With the exception of very few situations (picture someone who is 100% sure they would never again move to a new home, for example), bi-weekly mortgage payments are a creative financing tool that ended up lining third-party companies’ pockets at the expense of homeowners.
In her book Debt-Proof Living, personal finance expert Mary Hunt explains how vehicle leasing came about:
“In the 1980’s, as new car prices crept higher and higher, new car sales began to slip. People were trading their cars for new ones every seven to eight years, not every three to four years as they had been in the good old days of the auto industry. Another problem: people couldn’t afford the payments on the more expensive new cars.”
How do you get people to buy new cars more often? Leasing.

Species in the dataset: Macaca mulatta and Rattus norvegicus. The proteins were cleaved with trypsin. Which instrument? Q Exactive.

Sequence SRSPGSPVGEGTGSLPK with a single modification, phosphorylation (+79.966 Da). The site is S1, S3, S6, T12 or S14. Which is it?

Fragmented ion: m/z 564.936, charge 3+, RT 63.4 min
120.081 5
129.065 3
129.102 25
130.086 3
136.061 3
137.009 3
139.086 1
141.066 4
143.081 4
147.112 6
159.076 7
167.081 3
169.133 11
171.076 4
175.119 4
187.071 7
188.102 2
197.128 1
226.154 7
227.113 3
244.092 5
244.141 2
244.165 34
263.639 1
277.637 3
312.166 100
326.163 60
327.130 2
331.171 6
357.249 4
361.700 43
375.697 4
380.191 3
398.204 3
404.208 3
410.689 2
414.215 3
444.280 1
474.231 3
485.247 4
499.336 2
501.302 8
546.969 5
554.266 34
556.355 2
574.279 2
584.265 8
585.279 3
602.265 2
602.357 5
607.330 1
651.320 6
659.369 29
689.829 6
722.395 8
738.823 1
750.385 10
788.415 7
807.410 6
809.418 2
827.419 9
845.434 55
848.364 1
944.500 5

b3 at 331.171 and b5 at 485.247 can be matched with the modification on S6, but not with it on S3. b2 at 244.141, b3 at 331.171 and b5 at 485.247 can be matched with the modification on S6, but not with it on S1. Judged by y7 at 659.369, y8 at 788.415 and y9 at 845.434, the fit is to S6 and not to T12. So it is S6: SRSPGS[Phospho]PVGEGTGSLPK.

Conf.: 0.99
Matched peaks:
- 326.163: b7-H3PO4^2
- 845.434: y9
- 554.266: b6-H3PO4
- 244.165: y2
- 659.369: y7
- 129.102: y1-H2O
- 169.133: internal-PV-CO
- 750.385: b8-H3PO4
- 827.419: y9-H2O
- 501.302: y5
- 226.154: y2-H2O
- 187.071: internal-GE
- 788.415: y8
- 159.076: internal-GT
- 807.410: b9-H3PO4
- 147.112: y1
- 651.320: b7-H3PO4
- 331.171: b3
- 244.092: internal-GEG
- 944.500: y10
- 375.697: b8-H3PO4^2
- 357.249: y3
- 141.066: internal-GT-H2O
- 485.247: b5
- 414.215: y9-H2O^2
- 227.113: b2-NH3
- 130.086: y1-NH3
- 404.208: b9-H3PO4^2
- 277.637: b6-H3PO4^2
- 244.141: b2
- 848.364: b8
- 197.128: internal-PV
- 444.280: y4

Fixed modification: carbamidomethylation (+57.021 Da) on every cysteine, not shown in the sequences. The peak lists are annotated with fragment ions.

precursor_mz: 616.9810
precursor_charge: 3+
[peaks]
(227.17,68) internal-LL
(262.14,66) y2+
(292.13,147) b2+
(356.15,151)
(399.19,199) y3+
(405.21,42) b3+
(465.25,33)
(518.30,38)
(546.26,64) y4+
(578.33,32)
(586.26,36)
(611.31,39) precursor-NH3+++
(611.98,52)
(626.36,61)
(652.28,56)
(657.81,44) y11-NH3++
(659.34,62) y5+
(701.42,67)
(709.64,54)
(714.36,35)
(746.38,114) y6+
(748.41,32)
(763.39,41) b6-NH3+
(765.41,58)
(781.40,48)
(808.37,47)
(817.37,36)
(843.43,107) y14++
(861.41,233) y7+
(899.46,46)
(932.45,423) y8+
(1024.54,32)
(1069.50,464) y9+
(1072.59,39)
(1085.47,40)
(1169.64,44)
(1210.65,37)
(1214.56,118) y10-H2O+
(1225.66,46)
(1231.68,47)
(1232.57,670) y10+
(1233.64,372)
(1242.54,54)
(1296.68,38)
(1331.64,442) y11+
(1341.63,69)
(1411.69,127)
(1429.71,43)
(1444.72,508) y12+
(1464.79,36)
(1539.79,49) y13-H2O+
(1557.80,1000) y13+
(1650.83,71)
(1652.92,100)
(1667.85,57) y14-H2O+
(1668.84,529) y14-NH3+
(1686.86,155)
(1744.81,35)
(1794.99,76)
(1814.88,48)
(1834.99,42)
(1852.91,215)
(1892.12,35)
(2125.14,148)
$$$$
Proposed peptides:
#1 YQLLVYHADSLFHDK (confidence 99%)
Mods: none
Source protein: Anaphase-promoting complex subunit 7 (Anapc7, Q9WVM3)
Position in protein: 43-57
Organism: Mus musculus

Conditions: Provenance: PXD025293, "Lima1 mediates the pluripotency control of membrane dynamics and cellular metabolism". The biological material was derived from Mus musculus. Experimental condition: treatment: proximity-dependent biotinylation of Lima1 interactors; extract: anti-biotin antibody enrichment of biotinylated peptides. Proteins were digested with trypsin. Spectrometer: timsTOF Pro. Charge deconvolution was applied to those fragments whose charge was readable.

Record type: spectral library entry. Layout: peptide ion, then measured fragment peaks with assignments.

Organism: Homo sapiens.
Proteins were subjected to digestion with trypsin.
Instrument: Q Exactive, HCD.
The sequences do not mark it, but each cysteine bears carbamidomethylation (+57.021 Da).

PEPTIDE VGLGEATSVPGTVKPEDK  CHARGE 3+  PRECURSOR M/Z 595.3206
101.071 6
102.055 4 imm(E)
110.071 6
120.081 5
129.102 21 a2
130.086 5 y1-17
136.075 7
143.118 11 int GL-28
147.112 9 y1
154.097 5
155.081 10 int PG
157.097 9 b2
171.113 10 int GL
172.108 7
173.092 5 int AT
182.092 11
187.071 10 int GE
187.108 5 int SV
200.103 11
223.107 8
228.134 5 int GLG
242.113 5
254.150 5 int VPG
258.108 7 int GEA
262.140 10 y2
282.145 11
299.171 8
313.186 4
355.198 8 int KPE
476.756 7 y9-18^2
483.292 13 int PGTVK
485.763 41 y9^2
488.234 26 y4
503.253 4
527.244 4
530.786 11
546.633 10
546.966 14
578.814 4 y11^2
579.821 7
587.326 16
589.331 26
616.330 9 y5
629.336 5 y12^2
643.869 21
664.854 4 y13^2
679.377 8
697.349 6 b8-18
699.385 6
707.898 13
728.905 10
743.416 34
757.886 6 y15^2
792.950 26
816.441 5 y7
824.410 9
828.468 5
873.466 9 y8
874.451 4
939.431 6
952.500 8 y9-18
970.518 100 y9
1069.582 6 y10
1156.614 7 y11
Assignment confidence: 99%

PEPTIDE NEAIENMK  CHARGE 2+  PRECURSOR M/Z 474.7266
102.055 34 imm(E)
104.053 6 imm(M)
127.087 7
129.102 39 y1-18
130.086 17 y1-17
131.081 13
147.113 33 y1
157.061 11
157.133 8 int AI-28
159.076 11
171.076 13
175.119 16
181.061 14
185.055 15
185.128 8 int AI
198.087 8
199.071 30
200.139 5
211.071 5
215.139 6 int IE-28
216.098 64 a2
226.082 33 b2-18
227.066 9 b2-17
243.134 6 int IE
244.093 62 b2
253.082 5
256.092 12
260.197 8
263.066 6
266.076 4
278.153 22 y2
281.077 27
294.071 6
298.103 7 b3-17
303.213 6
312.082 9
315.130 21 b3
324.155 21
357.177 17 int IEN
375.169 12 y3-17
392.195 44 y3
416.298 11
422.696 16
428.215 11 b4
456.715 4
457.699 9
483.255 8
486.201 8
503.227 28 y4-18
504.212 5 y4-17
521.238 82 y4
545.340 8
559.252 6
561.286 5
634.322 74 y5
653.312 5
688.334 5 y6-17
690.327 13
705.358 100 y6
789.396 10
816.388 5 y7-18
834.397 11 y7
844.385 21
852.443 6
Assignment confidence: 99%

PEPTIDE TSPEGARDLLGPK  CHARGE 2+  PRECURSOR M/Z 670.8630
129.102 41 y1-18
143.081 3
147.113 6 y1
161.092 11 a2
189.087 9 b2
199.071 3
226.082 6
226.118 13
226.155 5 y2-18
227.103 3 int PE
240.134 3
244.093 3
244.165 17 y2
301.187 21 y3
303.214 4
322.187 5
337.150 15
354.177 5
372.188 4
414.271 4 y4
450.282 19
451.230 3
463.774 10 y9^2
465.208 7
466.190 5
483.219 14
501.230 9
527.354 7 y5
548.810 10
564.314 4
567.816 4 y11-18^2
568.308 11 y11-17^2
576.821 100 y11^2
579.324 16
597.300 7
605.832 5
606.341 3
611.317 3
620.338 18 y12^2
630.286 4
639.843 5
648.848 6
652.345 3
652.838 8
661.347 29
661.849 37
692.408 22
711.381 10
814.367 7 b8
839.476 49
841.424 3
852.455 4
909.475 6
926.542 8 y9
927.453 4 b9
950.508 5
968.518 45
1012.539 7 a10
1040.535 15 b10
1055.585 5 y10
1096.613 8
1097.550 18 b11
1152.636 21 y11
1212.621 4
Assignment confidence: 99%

Using slogans such as “you only pay for the part of the car you use instead of the whole car”, dealers rather easily persuaded people to sign two- or three-year leases with low up-front deposits and monthly payments. While numerous problems arose (such as confusion over actual prices, interest rates and mileage limits), auto leasing became wildly popular and is now promoted by virtually all auto manufacturers.
Leasing may make sense for a narrow segment of the driving population. If you have strong reason to believe that you will only need a car for a two to three years and you don’t want the burden of having to sell it once you no longer need it, and you don’t drive more than 15,000 miles per year, you may be better off leasing than buying. But for most people, purchasing a vehicle — particularly a used one — makes most financial sense.
If you do decide to lease rather than buy your next car, however, be careful: increasingly, manufacturers are extending lease terms, offering leases as long as five years. Locking yourself into a five-year lease pretty much negates the biggest draw of leasing: its short-term committment.